A Principal Research Investigator, Professor James Philip of the Columbia University, USA, currently working on a research project at the Navrongo Health Research Centre (NHRC) in the Upper East Region, has been accused of research misconduct and fraud.
The two research programmes under Prof. Philip are; the Mobile Technology for Community Health (MOTECH), which is ongoing and the Navrongo Experiment that was done between 1993 and 2005 in the Kassena Nankana area.
Ms Mame Yaa Busumtwi, a public health specialist, who is making the accusations, spoke to the Ghana News Agency in Bolgatanga on Tuesday and said that until March 2010, she was the Programme Manager, Communication Director and Editor of the MOTECH Research Newsletter.
She said Prof. Philip asked her to commit fraud by omitting information that would give credit to the sponsors of the Research Programme and rather create the impression that the programme was under the Ghana Health Service (GHS).
“I was persistently ordered to omit information about the Bill and Melinda Gates Foundation, the main sponsors of the Research and also other contributors including the Columbia University and the Grameen Foundation from the Research Newsletter”, she said.
Ms Busumtwi said she refused because it was unethical to conceal sponsors and significant participants in a research document and so her employment was terminated two days later.
She said studying the Navrongo Experiment, a research carried out under Professor Philip she found out that it was carried out without an Informed Consent Form that should have explained to the women involved exactly what they were involved in, including knowledge of all possible side effects of the family planning methods used.
She said among the various methods used in the research, only Depo Provera was mentioned, and wondered why the others were not written down.
Ms Busumtwi said she had received a lot of information from Health Personnel, who worked with Prof. Philip, claiming that he fabricates research statistics and obtains research data by circumventing conventional ethical protocols and methods.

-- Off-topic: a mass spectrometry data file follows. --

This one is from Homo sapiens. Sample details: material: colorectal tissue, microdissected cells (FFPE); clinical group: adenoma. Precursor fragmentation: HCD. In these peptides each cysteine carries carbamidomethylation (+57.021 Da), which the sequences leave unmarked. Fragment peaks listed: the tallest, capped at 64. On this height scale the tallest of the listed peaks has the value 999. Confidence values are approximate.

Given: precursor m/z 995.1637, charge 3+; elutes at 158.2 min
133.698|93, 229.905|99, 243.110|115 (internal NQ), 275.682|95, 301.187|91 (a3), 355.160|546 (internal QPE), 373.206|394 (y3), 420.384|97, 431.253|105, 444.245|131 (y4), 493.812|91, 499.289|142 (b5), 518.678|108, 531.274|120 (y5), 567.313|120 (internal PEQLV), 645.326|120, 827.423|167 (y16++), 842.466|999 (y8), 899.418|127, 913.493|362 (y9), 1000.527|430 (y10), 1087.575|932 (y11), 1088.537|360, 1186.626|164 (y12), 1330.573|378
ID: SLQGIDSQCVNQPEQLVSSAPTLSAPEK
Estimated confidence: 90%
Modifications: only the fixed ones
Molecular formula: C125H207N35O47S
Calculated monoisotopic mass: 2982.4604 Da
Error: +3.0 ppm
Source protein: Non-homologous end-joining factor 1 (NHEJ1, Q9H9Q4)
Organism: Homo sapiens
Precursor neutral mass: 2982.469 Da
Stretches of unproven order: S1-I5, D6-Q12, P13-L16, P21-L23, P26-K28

“Ghana should be seen as a venue of quality verifiable and valid research and not a victim of powerful unscrupulous foreign doctors, who use funding as a bait to skew and fabricate research for their desired outcome”, she said.
A statement signed by Dr Abraham Hodgson, Director of the NHRC, refuted allegations levelled against the Centre by Ms Busumtwi that it carried out research where over 1,500 women were used as human subjects in birth control without full disclosure of and informed consent about adverse effects of the vials and oral drugs used.
It stated, ”the attention of the Navrongo Health Research Centre and the Upper East Regional Health Directorate has been drawn to out-rightly false, unsubstantiated and libellous comments being made by one Ms. Busumtwi, known to us as a former employee of the Columbia University and one Mr Sedem Amedeke, President and Coordinator of the National Violent Movements of Integrity.
The statement explained that the Navrongo Experiment, officially known as the Navrongo Community Health and Family Planning Project was one of the major studies conducted by the NRHC.
It noted that the study sought to restructure the existing health systems to be able to provide accessible, affordable, efficient and effective services to people, particularly those in rural areas.
It noted that the study adopted an integrated approach to providing health services by relocating Community Health Nurses (CHNs) from the traditional facilities to live and work with rural communities.
The statement indicated that CHNs used registered medications and products approved by the Ghana Health Service for the routine use in the facilities such as injectable contraceptives, other family planning devices and other medication to treat patients, who reported to them, seeking various services including family planning services.
The statement explained that the Navrongo Experiment did not at any time during the period of the study, test any product or drug. It said the import of the study was to determine feasible means of improving access to health services for rural people and to find out if improved access to health care delivery led to an improvement in health status of the people.
It noted that the study was structured in a manner that there was no reason to seek individual informed consent because patients or clients who required health services would normally report at health facilities to be attended to by the health personnel.
The statement stated that there were several publications in peer-reviewed journals arising out of the Navrongo Experiment, which were available on the Internet and that if anybody was in doubt they could cross check that, adding that other sources are freely available at the NHRC.
It said the NHRC had continued to work under difficult circumstances to improve public health in Ghana and beyond and said whilst it welcomes public scrutiny to improve upon health delivery, it would strongly object to misrepresentations and distortions that would undermine the efforts and hard-won reputation and trust the Centre had gained over the years.